Join Date: Mar 2005
Location: Pacific NW longing for the Midwest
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Hmmmm...I think the sleep clinic is a good idea to rule out apnea.
Until very, very recently (as in the last 6 weeks), we sat by our kids as they fell asleep.
Ds (7) falls asleep and stay asleep the entire night unless he's had a nightmare.
Dd (4) was a frequent night nurser as an infant, and would wake up and come into our bed and nurse. I stopped night nursing when she was 3 (but nursed in the AM), and she'd come into our bed, snuggle and nurse when it got light. I weaned her at age 4. Now, she comes into our bed, snuggles up to us and falls asleep, and sleeps until morning. She only wakes if she has to go to the bathroom. I often don't wake when she comes in with us. More than once I've rolled over thinking, "Wow, she slept all night in her own bed!" only to find her lying next to me!
Two kids, two different waking patterns. (Ones, I might add that they've more or less had from birth. Ds slept 4-5 hours a stretch the first night after his birth - it FREAKED me out!)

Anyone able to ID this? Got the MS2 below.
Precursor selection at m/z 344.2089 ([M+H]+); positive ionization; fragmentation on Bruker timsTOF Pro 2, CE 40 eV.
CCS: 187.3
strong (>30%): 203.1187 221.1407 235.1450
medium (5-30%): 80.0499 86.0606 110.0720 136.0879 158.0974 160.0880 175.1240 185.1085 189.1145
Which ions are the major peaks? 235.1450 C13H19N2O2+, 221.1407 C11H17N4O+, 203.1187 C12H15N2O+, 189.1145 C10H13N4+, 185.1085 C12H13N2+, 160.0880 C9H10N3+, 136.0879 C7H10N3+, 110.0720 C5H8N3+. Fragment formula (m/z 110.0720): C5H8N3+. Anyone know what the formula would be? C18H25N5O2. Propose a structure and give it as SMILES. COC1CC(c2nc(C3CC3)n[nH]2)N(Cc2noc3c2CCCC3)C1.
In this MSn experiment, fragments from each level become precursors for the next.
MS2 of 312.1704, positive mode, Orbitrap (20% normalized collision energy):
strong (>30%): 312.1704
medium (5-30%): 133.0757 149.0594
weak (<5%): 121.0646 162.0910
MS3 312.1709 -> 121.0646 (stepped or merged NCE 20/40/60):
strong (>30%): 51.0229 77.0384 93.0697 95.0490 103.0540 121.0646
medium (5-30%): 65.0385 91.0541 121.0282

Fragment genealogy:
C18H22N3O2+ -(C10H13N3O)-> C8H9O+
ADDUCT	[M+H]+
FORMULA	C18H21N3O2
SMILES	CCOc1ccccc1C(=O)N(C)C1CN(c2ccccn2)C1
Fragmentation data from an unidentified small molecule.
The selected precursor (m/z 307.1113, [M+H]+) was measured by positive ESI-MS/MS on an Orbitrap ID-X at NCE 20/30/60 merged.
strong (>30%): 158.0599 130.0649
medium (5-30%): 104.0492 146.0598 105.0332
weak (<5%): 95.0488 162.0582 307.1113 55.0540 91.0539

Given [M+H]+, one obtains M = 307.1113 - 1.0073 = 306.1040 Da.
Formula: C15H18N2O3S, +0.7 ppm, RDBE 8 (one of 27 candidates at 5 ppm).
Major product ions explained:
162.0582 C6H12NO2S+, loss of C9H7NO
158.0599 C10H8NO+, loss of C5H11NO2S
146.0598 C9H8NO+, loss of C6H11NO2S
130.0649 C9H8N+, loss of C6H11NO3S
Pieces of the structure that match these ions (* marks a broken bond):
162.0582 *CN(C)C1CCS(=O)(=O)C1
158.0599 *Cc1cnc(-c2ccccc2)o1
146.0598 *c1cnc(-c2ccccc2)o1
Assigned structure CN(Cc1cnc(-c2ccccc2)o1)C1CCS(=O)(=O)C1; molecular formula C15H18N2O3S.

I suspect my frequent waker (dd) has a bit of sleep apnea that she's outgrowing. She has night sweats sometimes (and had them frequently as a toddler). And when she was an infant in our bed, she would seem to pause breathing more than I think ds did, but never long enough for me to freak out. (But long enough to make me very glad we co-slept!)
Your ultimate goal is to get your son more sleep, right? What's the best way to do that? Is it for him to come in with you? For him to learn to sleep in his own bed? (For our ds, he does NOT sleep well when he co-sleeps. He needs his space. Dd on the other hand sleeps best with full physical contact!)
You might also think about gradually withdrawing support for him, rather than cold turkey, should you decide to go that route. So, for example, your dh could stay until he falls asleep for 2-3 days, then he can move halfway between the bed and the door, then to the door, then into the hallway. Or you can do what we do - set the kitchen timer for 5 minute intervals. When it beeps, go in and check on him. (So first it's 5 minutes, then 10, then 15, then 20.)
I find the advice to keep him up LATER very odd. I would actually ask the sleep doc about that.
What I would do is focus on making one change at a time. Which one is most consistent with your parenting philosophies? Make that change first. If the doctor asks how it's going, you can say "We're taking things one step at a time." That's not lying to them, but it is being more gentle in your implementation.
Lynn, academic, wife, WOHM to T (4/01) and M (5/04)